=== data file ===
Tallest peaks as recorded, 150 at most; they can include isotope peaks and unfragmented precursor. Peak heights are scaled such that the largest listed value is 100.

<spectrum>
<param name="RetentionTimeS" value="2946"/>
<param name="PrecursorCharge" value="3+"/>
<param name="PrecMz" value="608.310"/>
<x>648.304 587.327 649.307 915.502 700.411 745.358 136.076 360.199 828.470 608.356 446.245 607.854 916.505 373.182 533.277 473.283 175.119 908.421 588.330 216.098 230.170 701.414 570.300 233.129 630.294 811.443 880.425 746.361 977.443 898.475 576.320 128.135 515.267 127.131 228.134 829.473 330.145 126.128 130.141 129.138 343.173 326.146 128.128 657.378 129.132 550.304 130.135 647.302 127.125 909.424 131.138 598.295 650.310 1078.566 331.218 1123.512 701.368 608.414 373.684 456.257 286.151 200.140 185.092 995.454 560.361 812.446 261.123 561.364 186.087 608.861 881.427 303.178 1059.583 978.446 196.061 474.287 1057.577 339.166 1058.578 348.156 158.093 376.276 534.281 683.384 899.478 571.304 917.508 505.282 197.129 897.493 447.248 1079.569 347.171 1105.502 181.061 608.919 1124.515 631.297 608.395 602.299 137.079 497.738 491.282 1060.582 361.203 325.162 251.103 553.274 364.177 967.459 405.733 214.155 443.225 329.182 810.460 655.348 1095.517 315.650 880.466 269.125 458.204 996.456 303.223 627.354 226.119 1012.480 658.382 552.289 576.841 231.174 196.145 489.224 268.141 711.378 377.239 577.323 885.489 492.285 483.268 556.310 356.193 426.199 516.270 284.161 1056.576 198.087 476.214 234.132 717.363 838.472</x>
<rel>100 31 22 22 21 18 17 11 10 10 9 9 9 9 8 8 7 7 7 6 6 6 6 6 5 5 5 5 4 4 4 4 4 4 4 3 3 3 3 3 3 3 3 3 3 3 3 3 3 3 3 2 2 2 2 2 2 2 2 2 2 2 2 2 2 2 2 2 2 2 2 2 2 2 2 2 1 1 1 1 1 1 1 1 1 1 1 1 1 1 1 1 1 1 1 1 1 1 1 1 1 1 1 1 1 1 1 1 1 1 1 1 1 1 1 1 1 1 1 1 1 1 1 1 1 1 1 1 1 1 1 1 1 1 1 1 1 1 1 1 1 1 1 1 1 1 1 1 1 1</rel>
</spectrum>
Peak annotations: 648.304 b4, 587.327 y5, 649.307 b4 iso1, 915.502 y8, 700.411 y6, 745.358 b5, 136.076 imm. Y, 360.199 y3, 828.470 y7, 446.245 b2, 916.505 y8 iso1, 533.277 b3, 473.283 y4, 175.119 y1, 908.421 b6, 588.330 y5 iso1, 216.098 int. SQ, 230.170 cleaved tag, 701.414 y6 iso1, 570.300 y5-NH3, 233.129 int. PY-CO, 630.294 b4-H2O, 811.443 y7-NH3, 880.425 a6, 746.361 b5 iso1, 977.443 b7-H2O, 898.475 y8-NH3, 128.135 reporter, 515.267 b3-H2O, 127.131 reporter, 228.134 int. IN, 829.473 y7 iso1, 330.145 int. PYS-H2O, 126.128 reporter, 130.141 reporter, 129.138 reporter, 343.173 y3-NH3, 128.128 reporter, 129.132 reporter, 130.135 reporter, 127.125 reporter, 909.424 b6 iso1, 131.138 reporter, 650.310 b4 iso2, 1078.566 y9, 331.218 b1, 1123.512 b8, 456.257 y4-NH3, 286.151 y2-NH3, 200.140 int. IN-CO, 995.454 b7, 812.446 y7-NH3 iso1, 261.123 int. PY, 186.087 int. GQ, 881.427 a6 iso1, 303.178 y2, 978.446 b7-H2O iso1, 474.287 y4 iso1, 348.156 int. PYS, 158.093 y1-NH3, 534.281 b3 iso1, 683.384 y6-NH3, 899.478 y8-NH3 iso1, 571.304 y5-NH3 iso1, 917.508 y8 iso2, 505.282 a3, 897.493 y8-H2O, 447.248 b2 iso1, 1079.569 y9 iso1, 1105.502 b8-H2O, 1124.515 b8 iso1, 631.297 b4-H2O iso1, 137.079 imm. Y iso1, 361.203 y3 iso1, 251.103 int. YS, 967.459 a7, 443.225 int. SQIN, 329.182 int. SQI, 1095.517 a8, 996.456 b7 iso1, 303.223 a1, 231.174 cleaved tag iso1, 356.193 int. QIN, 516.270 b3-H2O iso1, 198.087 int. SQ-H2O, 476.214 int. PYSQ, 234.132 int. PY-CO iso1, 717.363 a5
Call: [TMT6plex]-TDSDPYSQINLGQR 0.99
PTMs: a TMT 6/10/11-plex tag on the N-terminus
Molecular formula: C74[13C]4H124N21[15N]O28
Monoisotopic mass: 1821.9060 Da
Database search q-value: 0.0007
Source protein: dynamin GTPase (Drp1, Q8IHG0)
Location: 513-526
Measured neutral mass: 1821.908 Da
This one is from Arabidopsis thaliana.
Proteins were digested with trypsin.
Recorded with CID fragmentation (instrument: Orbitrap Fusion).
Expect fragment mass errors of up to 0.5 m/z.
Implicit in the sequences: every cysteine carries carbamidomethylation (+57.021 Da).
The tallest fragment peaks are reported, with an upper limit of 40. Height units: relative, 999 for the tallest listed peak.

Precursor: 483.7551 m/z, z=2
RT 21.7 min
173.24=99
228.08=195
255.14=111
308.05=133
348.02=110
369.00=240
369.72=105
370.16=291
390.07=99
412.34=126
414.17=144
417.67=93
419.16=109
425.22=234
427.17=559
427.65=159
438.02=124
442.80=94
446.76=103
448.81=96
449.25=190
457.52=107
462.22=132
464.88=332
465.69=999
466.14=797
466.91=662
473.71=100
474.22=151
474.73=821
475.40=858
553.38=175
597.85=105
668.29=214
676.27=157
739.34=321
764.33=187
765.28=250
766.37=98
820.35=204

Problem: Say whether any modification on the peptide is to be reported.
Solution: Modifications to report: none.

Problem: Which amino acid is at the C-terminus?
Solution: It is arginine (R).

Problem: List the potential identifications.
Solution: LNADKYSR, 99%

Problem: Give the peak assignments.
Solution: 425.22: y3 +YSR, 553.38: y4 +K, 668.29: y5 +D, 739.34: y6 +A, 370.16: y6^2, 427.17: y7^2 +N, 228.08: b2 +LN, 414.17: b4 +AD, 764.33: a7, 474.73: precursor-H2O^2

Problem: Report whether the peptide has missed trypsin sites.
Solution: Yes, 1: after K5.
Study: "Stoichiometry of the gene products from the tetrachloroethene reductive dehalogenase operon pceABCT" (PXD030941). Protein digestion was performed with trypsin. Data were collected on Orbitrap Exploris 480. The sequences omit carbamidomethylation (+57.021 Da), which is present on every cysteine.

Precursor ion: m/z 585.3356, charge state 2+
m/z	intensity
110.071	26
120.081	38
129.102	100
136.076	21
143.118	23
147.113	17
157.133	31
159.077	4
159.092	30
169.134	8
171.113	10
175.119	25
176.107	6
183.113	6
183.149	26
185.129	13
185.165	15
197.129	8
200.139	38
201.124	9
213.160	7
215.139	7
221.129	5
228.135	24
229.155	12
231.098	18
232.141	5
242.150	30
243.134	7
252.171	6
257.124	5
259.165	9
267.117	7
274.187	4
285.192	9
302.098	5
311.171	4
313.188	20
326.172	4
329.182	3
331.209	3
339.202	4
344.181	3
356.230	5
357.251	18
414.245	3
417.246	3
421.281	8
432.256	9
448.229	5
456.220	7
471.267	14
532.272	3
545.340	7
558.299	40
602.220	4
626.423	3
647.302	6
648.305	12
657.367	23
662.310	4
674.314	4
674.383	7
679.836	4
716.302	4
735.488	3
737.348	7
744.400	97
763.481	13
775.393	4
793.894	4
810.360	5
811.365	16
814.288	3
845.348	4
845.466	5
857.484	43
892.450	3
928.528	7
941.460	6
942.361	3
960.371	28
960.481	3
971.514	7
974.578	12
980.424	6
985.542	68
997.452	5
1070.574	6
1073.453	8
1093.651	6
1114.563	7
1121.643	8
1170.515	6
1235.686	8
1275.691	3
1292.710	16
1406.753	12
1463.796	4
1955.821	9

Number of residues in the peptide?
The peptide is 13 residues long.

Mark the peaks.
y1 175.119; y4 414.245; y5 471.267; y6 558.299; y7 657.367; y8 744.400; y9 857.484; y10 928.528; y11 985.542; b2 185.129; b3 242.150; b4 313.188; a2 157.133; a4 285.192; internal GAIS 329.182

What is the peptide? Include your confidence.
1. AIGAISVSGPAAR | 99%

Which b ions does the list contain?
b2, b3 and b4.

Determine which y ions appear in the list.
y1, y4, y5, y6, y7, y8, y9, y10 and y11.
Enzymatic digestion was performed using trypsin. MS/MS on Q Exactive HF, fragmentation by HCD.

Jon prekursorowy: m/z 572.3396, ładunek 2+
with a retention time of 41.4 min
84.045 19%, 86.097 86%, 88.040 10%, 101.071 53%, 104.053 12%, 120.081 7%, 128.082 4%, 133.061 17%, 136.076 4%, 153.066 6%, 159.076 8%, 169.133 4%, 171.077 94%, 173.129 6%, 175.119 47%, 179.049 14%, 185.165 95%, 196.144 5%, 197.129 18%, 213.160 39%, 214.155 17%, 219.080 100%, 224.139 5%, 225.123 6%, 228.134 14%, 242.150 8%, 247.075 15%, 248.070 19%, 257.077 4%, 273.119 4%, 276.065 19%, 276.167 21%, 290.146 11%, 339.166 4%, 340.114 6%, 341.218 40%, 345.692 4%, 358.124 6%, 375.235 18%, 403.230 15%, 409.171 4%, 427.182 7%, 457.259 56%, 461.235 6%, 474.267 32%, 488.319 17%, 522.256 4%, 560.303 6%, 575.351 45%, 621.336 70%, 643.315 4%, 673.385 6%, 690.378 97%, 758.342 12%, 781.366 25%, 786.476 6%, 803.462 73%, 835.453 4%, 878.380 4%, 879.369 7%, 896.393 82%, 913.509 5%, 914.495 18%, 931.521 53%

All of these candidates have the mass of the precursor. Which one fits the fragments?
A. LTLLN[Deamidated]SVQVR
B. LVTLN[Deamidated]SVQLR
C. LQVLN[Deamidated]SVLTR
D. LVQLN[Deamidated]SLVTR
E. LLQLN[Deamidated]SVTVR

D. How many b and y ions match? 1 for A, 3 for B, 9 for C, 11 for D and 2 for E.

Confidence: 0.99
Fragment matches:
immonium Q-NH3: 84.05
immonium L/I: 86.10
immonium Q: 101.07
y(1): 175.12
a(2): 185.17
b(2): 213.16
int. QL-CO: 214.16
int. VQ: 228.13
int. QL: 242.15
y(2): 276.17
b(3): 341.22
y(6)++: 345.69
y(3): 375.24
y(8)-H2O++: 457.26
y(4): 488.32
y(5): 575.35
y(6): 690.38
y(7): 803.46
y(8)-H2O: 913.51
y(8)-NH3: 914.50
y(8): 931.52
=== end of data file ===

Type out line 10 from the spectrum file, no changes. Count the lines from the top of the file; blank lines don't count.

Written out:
Call: [TMT6plex]-TDSDPYSQINLGQR 0.99